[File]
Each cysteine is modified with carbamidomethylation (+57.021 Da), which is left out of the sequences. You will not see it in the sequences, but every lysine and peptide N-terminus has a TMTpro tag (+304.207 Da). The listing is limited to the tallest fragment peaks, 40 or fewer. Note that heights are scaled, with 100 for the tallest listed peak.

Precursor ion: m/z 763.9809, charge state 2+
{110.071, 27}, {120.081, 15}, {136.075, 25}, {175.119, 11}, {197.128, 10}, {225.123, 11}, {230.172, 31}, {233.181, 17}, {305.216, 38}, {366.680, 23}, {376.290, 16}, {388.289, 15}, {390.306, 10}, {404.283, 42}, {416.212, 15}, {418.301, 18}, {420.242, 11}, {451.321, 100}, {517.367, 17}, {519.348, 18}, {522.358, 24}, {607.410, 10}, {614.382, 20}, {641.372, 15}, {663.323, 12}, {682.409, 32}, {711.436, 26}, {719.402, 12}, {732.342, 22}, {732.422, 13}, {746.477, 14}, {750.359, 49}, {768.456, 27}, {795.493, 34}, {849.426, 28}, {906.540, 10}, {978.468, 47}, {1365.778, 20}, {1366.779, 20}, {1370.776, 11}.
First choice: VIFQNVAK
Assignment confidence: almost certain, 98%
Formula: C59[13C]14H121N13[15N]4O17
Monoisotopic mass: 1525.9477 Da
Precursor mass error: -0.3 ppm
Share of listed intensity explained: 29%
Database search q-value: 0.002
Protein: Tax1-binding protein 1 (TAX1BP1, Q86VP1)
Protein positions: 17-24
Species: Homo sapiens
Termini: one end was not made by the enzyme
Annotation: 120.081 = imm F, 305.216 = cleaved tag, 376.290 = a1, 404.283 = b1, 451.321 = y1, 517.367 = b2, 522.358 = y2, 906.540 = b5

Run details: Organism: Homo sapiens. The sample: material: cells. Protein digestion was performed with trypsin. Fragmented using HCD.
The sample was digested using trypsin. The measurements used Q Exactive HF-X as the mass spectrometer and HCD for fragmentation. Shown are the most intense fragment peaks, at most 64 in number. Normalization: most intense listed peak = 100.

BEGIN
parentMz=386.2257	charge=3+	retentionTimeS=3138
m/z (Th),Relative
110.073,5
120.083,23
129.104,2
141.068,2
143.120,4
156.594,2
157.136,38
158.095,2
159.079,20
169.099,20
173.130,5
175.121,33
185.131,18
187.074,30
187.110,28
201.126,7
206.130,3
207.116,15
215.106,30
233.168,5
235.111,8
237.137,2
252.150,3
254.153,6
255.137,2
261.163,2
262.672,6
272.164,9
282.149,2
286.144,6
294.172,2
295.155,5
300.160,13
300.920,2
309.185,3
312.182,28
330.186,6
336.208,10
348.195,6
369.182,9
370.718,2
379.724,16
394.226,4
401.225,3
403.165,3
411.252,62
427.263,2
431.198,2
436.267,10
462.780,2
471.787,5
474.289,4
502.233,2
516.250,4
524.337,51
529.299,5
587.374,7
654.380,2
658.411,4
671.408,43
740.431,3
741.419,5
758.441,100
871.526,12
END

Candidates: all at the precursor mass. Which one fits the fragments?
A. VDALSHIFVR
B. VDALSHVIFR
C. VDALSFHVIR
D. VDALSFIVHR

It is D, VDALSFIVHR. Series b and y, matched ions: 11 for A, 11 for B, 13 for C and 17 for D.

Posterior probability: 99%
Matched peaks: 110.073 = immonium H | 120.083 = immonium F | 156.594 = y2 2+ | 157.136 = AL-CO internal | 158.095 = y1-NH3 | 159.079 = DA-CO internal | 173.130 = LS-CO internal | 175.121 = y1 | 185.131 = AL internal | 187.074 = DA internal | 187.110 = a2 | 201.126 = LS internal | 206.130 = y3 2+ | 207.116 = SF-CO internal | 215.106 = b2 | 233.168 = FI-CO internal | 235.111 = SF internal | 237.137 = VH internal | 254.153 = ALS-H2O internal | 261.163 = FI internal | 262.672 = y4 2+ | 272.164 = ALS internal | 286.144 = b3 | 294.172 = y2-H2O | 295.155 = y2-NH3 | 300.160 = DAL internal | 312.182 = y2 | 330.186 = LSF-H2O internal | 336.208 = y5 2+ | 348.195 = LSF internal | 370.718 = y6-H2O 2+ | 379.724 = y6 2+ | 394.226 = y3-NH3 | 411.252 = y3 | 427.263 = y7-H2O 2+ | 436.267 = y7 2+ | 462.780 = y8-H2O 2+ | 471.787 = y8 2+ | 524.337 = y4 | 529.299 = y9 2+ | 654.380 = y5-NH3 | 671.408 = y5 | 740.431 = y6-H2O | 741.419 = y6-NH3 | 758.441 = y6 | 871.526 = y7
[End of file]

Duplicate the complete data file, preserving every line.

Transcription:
Each cysteine is modified with carbamidomethylation (+57.021 Da), which is left out of the sequences. You will not see it in the sequences, but every lysine and peptide N-terminus has a TMTpro tag (+304.207 Da). The listing is limited to the tallest fragment peaks, 40 or fewer. Note that heights are scaled, with 100 for the tallest listed peak.

Precursor ion: m/z 763.9809, charge state 2+
{110.071, 27}, {120.081, 15}, {136.075, 25}, {175.119, 11}, {197.128, 10}, {225.123, 11}, {230.172, 31}, {233.181, 17}, {305.216, 38}, {366.680, 23}, {376.290, 16}, {388.289, 15}, {390.306, 10}, {404.283, 42}, {416.212, 15}, {418.301, 18}, {420.242, 11}, {451.321, 100}, {517.367, 17}, {519.348, 18}, {522.358, 24}, {607.410, 10}, {614.382, 20}, {641.372, 15}, {663.323, 12}, {682.409, 32}, {711.436, 26}, {719.402, 12}, {732.342, 22}, {732.422, 13}, {746.477, 14}, {750.359, 49}, {768.456, 27}, {795.493, 34}, {849.426, 28}, {906.540, 10}, {978.468, 47}, {1365.778, 20}, {1366.779, 20}, {1370.776, 11}.
First choice: VIFQNVAK
Assignment confidence: almost certain, 98%
Formula: C59[13C]14H121N13[15N]4O17
Monoisotopic mass: 1525.9477 Da
Precursor mass error: -0.3 ppm
Share of listed intensity explained: 29%
Database search q-value: 0.002
Protein: Tax1-binding protein 1 (TAX1BP1, Q86VP1)
Protein positions: 17-24
Species: Homo sapiens
Termini: one end was not made by the enzyme
Annotation: 120.081 = imm F, 305.216 = cleaved tag, 376.290 = a1, 404.283 = b1, 451.321 = y1, 517.367 = b2, 522.358 = y2, 906.540 = b5

Run details: Organism: Homo sapiens. The sample: material: cells. Protein digestion was performed with trypsin. Fragmented using HCD.
The sample was digested using trypsin. The measurements used Q Exactive HF-X as the mass spectrometer and HCD for fragmentation. Shown are the most intense fragment peaks, at most 64 in number. Normalization: most intense listed peak = 100.

BEGIN
parentMz=386.2257	charge=3+	retentionTimeS=3138
m/z (Th),Relative
110.073,5
120.083,23
129.104,2
141.068,2
143.120,4
156.594,2
157.136,38
158.095,2
159.079,20
169.099,20
173.130,5
175.121,33
185.131,18
187.074,30
187.110,28
201.126,7
206.130,3
207.116,15
215.106,30
233.168,5
235.111,8
237.137,2
252.150,3
254.153,6
255.137,2
261.163,2
262.672,6
272.164,9
282.149,2
286.144,6
294.172,2
295.155,5
300.160,13
300.920,2
309.185,3
312.182,28
330.186,6
336.208,10
348.195,6
369.182,9
370.718,2
379.724,16
394.226,4
401.225,3
403.165,3
411.252,62
427.263,2
431.198,2
436.267,10
462.780,2
471.787,5
474.289,4
502.233,2
516.250,4
524.337,51
529.299,5
587.374,7
654.380,2
658.411,4
671.408,43
740.431,3
741.419,5
758.441,100
871.526,12
END

Candidates: all at the precursor mass. Which one fits the fragments?
A. VDALSHIFVR
B. VDALSHVIFR
C. VDALSFHVIR
D. VDALSFIVHR

It is D, VDALSFIVHR. Series b and y, matched ions: 11 for A, 11 for B, 13 for C and 17 for D.

Posterior probability: 99%
Matched peaks: 110.073 = immonium H | 120.083 = immonium F | 156.594 = y2 2+ | 157.136 = AL-CO internal | 158.095 = y1-NH3 | 159.079 = DA-CO internal | 173.130 = LS-CO internal | 175.121 = y1 | 185.131 = AL internal | 187.074 = DA internal | 187.110 = a2 | 201.126 = LS internal | 206.130 = y3 2+ | 207.116 = SF-CO internal | 215.106 = b2 | 233.168 = FI-CO internal | 235.111 = SF internal | 237.137 = VH internal | 254.153 = ALS-H2O internal | 261.163 = FI internal | 262.672 = y4 2+ | 272.164 = ALS internal | 286.144 = b3 | 294.172 = y2-H2O | 295.155 = y2-NH3 | 300.160 = DAL internal | 312.182 = y2 | 330.186 = LSF-H2O internal | 336.208 = y5 2+ | 348.195 = LSF internal | 370.718 = y6-H2O 2+ | 379.724 = y6 2+ | 394.226 = y3-NH3 | 411.252 = y3 | 427.263 = y7-H2O 2+ | 436.267 = y7 2+ | 462.780 = y8-H2O 2+ | 471.787 = y8 2+ | 524.337 = y4 | 529.299 = y9 2+ | 654.380 = y5-NH3 | 671.408 = y5 | 740.431 = y6-H2O | 741.419 = y6-NH3 | 758.441 = y6 | 871.526 = y7